Excited but worried about putting my foot in my mouth–apparently under the delusion it doesn’t permanently reside there–we set off. B. was lovely and shy, still adjusting to life in Canada and our winter deep-freeze. I broke the ice by immediately saying the dumbest thing imaginable, which he took very graciously. I struggled to treat him like a normal guy while desperate to ask him all the things I shouldn’t. About experiences that can’t be put into words. About languages and barriers and atrocities no human should ever witness. About the country he loved but barely escaped alive. About the journey to this place of refuge that will never replace his homeland.

We found common ground in the student experience and in our love of art. It lifted my heart to know that M.’s efforts had given a fellow artist a chance at a new life. B.’s passion is for breakdancing, and he hopes to collaborate on multi-media projects with his artist sister, who also emigrated. He’s young, that might change. But now he has choices.

In Syria, his parents forced him to study law. Here, he’s free to study what he wants, to create, to risk, to grow, to express himself to his fullest. I cannot wait to see what his future holds, how his talent, ambition, and life experience will be expressed through his art.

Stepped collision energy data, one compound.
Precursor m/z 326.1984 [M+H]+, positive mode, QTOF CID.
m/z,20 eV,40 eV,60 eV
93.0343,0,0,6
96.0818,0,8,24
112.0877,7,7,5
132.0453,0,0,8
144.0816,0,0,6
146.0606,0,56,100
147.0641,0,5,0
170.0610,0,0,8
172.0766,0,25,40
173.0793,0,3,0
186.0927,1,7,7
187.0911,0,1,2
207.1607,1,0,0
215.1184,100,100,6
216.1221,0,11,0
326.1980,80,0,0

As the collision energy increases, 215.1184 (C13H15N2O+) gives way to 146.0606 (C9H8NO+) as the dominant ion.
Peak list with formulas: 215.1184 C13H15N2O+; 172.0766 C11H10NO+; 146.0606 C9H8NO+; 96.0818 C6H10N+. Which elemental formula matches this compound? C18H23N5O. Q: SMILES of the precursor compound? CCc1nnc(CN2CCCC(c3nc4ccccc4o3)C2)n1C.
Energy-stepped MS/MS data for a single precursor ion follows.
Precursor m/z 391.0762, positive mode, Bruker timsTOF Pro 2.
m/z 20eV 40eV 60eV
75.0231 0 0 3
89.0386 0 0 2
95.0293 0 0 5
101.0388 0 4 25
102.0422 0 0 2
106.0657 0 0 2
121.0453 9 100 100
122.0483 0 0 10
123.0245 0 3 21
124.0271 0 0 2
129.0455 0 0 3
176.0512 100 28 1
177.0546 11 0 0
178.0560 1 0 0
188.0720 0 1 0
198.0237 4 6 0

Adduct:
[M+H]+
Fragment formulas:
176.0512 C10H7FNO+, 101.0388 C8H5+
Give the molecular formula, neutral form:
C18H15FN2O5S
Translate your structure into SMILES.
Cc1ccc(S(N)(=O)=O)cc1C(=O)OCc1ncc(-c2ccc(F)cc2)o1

B. is the kind of person we are keeping out when we refuse refugees, when we build walls, when we let our politicians get away with the kind of racist and xenophobic rhetoric that is overtaking the world. The kind that inspired another young man around the same age as B., Alexandre Bissonnette, to commit an act of terrorism in the very province that B. came to escape that kind of violence. It enrages me and it breaks my heart that this place where I live, that I have called home for over 40 years, contains so much promise and, at the same time, so much ignorance. That we can welcome with one hand and shoot with the other.

This cannot stand. We cannot let it. People who watched their homes, their cities, their entire way of life be ravaged by war are asking us for help. Who are we if we turn them away? In ways small and large, we can make a difference.

The way that felt right for me was by setting up a monthly donation to the UN Refugee Agency, also known as the UNHCR. They are the world’s leading organization in helping those displaced by violence, conflict, and persecution find shelter, food, water, and medical care. You can donate as little as $20 a month, or do a one-time donation, or help with fundraising activities.

You can also give back by writing to your federal, provincial, or state politicians. By doing something charitable for the refugees in your community. By helping spread the word on your own blogs and social media. By taking on those with racist attitudes in your immediate circle.

By being the change you want to see in the world, one small step, one small gesture at a time.